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Publication numberUS3843509 A
Publication typeGrant
Publication dateOct 22, 1974
Filing dateDec 22, 1972
Priority dateJan 6, 1972
Also published asDE2344003A1, DE2344003C2
Publication numberUS 3843509 A, US 3843509A, US-A-3843509, US3843509 A, US3843509A
InventorsT Itoh, T Obayashi, M Suto
Original AssigneeToa Nenryo Kogyo Kk
Export CitationBiBTeX, EndNote, RefMan
External Links: USPTO, USPTO Assignment, Espacenet
Method of catalytic conversion of heavy hydrocarbon oils
US 3843509 A
Abstract  available in
Images(1)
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Claims  available in
Description  (OCR text may contain errors)

Oct. 22, 1974 MUNEHISA su'r ET AL 3,84%509 METHOD OF CATALYTIC CONVERSION OF HEAVY HYDROCARBON OILS Filed Dec. 1972 150 E glzs Z. E gloo 1 I I 1 l l I I 3o so so Pore ribuigm [Pv(o-3oA)/P -3OOA)]xlOO FIGUREZ O Bulk Density (q/ml) O 9 i\) A 03 l I 1 l l l 0.1 02 0.3 Pore Volume Between -75,000A R0dius(m|/g) FIGURE3 l l l O.l 0.2 O 0.3 Pore Volume, Between IS-300A Rudius(m|/g) United States Patent US. Cl. 208111 7 Claims ABSTRACT OF THE DISCLOSURE A process is described for the catalytic conversion of heavy hydrocarbon oils comprising contacting the oil with hydrogen in the presence of a conversion catalyst con taining a Group VI and/or VIII metal supported on a carrier preferably comprising silica and alumina, the catalyst having the following structural characteristics:

(1) the silica (SiO content is 0 to by weight of the total amount of an alumina-containing carrier,

(2) the volume of the pores having a radius in the range from 0 to 300 A. is greater than 0.30 ml./ g.

(3) the volume of the pores having a radius in the range from 0 to 30 A. is less than 25 of the volume of the pores having a radius in the range from 0 to 300 A.,

(4) the volume of the pores having a radius in the range from 75 to 300 A. is less than 40% of the volume of the pores having a radius in the range from 0 to 300 A.,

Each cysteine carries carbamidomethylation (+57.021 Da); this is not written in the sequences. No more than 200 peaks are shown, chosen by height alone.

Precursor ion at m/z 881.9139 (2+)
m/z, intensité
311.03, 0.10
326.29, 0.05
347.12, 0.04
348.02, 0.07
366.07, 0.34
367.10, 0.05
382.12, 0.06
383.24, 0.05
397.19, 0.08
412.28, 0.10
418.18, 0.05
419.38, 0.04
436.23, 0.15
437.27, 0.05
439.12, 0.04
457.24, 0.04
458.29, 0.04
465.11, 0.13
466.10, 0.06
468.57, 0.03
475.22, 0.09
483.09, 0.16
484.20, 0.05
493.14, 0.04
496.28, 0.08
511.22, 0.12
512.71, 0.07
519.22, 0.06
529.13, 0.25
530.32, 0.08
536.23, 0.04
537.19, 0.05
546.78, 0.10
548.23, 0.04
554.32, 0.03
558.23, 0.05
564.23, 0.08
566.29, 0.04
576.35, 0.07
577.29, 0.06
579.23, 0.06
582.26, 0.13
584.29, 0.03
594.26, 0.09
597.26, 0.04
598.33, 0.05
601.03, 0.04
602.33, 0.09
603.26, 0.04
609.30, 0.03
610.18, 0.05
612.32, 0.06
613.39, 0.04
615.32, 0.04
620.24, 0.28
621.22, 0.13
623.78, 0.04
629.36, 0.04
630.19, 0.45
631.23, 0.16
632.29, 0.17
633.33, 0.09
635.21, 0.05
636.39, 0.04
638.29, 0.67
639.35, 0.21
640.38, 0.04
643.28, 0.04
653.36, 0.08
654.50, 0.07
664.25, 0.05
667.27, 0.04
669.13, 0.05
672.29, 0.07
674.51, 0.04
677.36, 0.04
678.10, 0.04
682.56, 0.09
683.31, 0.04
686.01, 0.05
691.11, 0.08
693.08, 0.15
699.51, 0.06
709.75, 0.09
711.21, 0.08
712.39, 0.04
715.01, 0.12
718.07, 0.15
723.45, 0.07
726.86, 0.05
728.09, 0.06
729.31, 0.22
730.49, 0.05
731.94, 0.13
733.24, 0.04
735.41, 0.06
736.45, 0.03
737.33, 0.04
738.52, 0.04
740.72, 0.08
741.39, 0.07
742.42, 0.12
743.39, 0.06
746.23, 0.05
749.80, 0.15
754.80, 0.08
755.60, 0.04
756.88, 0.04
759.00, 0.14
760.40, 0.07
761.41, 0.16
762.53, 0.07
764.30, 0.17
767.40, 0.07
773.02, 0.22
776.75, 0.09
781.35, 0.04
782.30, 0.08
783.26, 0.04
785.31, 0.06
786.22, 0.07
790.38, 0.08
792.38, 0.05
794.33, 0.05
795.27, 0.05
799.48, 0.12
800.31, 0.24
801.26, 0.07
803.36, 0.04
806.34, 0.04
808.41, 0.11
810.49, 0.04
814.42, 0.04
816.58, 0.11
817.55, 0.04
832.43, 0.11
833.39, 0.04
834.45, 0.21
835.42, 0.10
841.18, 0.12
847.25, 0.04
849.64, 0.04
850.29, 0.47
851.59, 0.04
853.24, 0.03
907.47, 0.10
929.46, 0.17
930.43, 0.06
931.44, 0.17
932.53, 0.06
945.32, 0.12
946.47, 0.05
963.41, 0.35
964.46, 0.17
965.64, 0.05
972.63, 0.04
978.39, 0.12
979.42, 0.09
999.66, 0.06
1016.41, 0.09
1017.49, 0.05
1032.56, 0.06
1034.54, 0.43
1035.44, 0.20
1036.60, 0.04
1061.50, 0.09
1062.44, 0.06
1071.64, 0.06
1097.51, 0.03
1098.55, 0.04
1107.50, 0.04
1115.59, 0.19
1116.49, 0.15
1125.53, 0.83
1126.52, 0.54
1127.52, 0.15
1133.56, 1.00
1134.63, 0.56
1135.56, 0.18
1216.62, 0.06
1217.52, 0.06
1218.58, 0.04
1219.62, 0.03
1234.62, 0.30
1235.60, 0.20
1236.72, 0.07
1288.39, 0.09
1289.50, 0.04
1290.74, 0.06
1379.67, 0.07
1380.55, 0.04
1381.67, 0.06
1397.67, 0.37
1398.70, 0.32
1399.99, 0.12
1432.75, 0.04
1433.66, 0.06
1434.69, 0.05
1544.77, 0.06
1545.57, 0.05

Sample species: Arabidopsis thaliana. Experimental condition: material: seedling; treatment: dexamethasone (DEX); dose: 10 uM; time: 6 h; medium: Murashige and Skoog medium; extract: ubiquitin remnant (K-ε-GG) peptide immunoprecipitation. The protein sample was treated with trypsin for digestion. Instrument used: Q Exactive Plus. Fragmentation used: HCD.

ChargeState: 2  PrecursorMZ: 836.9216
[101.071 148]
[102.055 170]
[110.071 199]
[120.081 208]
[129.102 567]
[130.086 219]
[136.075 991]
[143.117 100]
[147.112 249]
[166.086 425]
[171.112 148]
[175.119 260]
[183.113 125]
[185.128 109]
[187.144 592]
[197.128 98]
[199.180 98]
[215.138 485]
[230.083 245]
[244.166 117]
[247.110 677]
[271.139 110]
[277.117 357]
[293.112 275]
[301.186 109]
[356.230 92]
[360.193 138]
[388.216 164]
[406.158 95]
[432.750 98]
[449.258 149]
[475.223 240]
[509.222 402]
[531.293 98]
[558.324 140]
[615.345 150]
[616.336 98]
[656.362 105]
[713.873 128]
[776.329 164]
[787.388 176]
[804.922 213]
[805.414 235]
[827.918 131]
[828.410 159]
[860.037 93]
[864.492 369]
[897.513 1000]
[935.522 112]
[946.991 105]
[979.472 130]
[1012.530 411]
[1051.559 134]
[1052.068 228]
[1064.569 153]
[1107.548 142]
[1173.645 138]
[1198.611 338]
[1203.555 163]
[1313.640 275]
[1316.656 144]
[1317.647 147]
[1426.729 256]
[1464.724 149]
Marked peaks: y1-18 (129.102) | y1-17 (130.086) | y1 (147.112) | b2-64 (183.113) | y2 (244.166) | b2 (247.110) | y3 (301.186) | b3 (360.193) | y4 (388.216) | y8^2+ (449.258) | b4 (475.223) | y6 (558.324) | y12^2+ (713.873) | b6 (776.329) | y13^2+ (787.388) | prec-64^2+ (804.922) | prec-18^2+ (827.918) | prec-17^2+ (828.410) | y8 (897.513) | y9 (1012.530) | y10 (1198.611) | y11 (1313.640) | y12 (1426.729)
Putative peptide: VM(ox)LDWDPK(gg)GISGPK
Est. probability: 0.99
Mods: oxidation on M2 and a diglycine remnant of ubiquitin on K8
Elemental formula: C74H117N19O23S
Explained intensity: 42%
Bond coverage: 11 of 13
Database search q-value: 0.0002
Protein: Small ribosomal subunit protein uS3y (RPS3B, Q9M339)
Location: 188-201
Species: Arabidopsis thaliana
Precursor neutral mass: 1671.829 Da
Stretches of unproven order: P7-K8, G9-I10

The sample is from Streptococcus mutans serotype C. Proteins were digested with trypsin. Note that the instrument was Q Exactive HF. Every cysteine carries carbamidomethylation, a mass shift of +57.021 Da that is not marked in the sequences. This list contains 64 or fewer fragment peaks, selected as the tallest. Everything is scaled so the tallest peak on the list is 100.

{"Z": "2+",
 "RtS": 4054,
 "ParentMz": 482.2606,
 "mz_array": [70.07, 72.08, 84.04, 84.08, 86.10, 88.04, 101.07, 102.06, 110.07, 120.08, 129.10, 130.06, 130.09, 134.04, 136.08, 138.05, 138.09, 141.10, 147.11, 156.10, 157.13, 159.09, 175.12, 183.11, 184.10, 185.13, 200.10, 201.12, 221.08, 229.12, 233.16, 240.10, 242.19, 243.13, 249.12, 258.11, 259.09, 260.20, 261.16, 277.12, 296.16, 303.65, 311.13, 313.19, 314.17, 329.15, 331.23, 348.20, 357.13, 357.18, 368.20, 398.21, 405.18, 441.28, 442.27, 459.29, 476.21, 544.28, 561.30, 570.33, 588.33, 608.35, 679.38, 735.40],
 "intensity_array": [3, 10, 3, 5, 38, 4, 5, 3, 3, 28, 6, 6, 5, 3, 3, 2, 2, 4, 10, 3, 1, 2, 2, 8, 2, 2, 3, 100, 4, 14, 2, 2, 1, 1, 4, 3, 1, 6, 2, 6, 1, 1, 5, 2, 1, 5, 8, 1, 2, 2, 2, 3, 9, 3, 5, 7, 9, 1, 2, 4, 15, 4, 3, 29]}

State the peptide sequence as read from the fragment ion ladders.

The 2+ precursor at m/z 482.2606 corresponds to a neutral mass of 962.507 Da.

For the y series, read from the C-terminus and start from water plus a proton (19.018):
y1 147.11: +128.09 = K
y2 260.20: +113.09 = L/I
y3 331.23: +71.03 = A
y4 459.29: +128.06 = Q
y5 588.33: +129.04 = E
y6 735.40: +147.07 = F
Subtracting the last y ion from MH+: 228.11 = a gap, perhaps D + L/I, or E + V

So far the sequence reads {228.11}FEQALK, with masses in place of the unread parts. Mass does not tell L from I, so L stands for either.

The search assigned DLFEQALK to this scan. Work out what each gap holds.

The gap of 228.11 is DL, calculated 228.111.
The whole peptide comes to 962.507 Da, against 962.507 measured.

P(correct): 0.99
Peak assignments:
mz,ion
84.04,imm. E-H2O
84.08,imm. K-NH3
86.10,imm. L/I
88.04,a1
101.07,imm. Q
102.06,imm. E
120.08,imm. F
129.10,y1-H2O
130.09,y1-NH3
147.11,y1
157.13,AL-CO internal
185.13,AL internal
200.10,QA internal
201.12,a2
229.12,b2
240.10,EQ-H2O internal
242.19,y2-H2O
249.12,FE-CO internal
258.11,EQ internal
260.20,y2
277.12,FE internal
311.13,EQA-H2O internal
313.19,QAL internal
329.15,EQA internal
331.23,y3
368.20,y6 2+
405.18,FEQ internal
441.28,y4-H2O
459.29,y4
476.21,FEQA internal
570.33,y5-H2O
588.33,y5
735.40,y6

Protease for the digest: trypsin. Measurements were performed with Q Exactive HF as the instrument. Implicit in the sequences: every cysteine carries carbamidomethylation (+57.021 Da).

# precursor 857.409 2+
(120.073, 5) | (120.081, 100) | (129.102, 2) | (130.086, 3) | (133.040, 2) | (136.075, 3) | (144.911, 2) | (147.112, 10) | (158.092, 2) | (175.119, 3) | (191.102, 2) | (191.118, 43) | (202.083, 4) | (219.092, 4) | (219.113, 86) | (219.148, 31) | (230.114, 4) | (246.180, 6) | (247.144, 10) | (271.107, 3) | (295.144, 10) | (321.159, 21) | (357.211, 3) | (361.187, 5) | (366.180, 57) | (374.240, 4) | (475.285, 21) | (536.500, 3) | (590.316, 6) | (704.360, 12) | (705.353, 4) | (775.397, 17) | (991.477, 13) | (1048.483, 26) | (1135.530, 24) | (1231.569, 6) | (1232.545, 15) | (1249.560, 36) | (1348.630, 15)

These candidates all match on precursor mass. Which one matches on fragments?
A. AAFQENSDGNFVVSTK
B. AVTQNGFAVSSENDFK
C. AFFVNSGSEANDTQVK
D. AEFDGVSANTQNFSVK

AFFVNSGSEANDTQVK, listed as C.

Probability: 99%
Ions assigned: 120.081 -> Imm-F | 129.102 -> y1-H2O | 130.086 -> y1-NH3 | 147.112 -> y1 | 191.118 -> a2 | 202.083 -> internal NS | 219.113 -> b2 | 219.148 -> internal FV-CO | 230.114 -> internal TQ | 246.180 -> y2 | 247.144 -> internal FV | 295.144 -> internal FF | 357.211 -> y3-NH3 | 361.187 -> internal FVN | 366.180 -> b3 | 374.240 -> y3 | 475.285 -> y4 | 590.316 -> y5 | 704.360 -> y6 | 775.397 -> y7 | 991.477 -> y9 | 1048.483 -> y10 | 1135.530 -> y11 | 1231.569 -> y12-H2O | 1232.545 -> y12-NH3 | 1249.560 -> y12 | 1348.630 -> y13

(5) the volume of the pores having a radius in the range from 75 to 75,000 A. is smaller than 0.25 ml./g.

BACKGROUND OF THE INVENTION Field of the Invention This invention relates to a method for catalytic conversion of hydrocarbon oils and more particularly to a method for hydrocracking of heavy hydrocarbon oils in the presence of a novel catalyst. Still more specifically, the invention concerns a method for performing catalytic conversion of heavy hydrocarbon oils by reacting them with hydrogen in the presence of a catalyst having a novel pore structure. Still more specifically, the process provides a novel method for effective accomplishment of ring-scission reaction of the condensed ring compounds present in a heavy hydrocarbon oil, removal of sulfur and nitrogen compounds, and hydrocracking of such compounds.

DESCRIPTION OF THE PRIOR ART Heretofore, for catalytically converting or refining hydrocarbon oils, it has been a common practice to use a caatlyst obtained by carrying a metal component of Group VIII and/or Group VI of the Periodic Table (as described in The Encyclopedia of Chemistry, Reinhold Publishing Corporation, 2nd Edition (1966) at page 526 on a catalyst carrier such as silica and/or alumina, after or without subjecting such catalyst to a sulfiding treatment with a sulfur compound. It has been most common to use cobalt, nickel, molybdenum, tungsten or the like selected from metals of Group VIII or VI of the Periodic Table as a hydrogenating component. Such metals are used as oxides or sulfides described above.